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The trend in base metals has remained largely similar to the previous update. As a pack, they have trended higher supported well by the weakness in the US Dollar. A gradual recovery is visible in metals like nickel, which have otherwise been in a firm bear grip. Amongst the pack covered, the last few weeks have seen aluminium outperform while zinc continues to remain the best performing base metal for the year.
Prices surpassed the USD 2300 per metric ton level, levels last seen in April last year. The metal continues to lead the pack and recent surge in pricing is attributable to the continued closure of several large mines – the latest being China which has shut all lead and zinc mines in Hunan province’s Huayuan county, as part of the government’s overall efforts to clean up the lead and zinc mining sector. Hunan is main lead and zinc mining zone in China. Since August 15, the government has halted power supply to all zinc mines in the county – the mining reform, which will last until June 2017, aims to prevent mining accidents and ensure safety in mining. The demand side remains healthy – Chinese trade data highlighted the shortages owing to the pressures on the supply side as China’s imports of refined zinc jumped 65% in June. Goldman Sachs has forecast a 114,000 ton shortage of zinc this year, which will widen to 360,000 tons in 2017. As outlined in our previous month’s commentary, fundamentals are working well for the metal and the trajectory remains upwards. Prices, as seen from the chart, are now making a beeline towards the USD 2400 an ounce level which has proven to be a strong resistance zone over the last 3 years.
Antofagasta PLC, one of the major international copper producers, with its activities concentrated mainly in Chile where it operates four copper mines including Los Pelambres (recognized as one of the largest copper deposits across the world), detailed ‘the short-term outlook for the copper market is expected to continue to be volatile.’ They outline that incase prices were to weaken towards USD 2.00 / lb or below with conviction then supply cuts could be expected; in the meantime, supply surpluses are forecast until at least 2018, as demand growth is forecast to remain modest.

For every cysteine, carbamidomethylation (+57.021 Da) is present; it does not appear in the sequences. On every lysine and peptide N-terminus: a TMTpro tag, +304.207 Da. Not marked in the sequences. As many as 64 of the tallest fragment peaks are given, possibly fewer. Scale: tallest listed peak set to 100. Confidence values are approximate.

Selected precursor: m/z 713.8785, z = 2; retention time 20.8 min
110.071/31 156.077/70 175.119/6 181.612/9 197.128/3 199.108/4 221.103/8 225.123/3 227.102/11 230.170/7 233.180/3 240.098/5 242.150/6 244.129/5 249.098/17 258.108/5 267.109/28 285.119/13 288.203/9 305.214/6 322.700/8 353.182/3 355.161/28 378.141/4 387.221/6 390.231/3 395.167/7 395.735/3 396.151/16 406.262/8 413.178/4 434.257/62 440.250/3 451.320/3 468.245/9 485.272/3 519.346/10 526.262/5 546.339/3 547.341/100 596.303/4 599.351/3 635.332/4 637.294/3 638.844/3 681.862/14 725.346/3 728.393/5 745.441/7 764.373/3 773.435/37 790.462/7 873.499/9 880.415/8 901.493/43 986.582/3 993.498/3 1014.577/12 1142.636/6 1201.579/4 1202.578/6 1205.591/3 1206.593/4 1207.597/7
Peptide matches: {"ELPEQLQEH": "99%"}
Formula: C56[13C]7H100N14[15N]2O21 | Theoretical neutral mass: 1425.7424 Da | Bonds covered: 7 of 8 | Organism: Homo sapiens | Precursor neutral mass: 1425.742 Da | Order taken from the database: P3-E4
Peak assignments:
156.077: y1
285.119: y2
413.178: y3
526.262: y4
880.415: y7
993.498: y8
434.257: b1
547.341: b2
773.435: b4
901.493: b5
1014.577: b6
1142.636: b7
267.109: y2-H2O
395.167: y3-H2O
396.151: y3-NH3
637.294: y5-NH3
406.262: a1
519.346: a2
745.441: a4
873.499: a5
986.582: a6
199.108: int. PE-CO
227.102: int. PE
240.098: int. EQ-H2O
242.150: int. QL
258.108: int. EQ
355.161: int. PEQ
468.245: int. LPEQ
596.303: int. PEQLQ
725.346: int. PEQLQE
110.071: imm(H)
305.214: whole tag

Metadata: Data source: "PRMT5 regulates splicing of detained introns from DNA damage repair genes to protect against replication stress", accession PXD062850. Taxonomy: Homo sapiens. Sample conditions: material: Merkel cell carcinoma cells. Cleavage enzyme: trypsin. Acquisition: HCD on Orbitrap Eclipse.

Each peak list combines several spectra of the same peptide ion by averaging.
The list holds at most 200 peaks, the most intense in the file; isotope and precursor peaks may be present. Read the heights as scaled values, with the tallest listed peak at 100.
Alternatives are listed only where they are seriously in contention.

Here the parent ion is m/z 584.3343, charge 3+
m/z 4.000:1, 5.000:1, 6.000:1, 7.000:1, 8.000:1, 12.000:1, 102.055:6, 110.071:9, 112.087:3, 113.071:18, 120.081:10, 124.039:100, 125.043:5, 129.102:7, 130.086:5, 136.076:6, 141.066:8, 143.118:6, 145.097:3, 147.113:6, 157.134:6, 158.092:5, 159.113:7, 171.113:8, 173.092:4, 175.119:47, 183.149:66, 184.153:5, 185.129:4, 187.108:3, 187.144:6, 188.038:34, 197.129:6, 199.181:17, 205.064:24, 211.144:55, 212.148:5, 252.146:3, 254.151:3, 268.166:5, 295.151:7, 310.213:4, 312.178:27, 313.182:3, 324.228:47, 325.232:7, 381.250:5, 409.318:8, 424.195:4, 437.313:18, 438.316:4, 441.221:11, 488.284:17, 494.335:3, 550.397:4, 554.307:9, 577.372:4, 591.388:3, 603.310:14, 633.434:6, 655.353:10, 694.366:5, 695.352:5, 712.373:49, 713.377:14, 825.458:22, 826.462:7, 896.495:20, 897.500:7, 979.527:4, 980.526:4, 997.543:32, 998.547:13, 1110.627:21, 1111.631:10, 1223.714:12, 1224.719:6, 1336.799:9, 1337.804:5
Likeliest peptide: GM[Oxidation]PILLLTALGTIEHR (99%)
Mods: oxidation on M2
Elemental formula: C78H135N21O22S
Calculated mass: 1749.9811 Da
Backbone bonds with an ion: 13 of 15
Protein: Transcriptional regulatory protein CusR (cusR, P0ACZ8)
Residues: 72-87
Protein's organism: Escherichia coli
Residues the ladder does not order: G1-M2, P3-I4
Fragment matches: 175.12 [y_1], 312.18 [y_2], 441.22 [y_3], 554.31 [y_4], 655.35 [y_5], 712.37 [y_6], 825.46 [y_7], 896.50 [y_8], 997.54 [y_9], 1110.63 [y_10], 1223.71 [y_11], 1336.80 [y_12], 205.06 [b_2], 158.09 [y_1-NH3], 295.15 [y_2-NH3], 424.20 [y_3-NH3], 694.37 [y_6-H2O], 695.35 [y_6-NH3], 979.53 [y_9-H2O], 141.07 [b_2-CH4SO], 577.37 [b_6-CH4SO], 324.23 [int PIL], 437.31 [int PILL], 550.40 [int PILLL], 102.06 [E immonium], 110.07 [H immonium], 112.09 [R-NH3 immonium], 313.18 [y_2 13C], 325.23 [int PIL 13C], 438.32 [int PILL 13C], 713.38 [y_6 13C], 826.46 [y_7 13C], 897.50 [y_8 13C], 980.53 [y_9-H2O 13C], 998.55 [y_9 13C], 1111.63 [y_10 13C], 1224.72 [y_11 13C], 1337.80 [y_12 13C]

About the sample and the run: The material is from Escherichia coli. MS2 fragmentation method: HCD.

The metal most notably faces waning demand in its largest consumer market, China which is a major worry. China’s copper imports were down an annual 14.3% in July at 360,000 tonnes.
Nickel prices moved to a 1 year high with prices surging over USD 11000 per metric ton in the early part of August as traders bet supplies will tighten even further following Philippines cracks down on the nickel industry. The Philippines is cracking down on mine pollution and this is impacting nickel production. The Philippines is the world’s largest exporter of nickel ore. What may act as a signal of light at the end of the tunnel is the fact that while the crackdown has already caused a major adjustment in the nickel market, the full pricing impact, may not be felt until next year. The global nickel market swung into a deficit of 42,600 tons during the May-June period, a sharp adjustment following the market’s 45 kt surplus in 2015. With mine shutdowns increasing in July, an even deepening deficit is likely.
This may well be the shot in the arm the metal may have required; given the host of developments taking place, however, it is essential to keep a keen watch before initiating a position in the metal, as till recently it has been gripped by a multi-year bear run.
Aluminium prices have moved higher over the last few week and gone past the range of USD 1500-USD 1700 per tonne as suggested by the Japanese Aluminium Association. Norsk Hydro, one of the largest aluminium companies worldwide, expects the rally to continue – it does not fear a curtailment on account of rising production in China, as the global car industry would continue to drive stronger demand. The company has raised its estimate of growth in global aluminium demand to between 4% and 5% from 3-4%.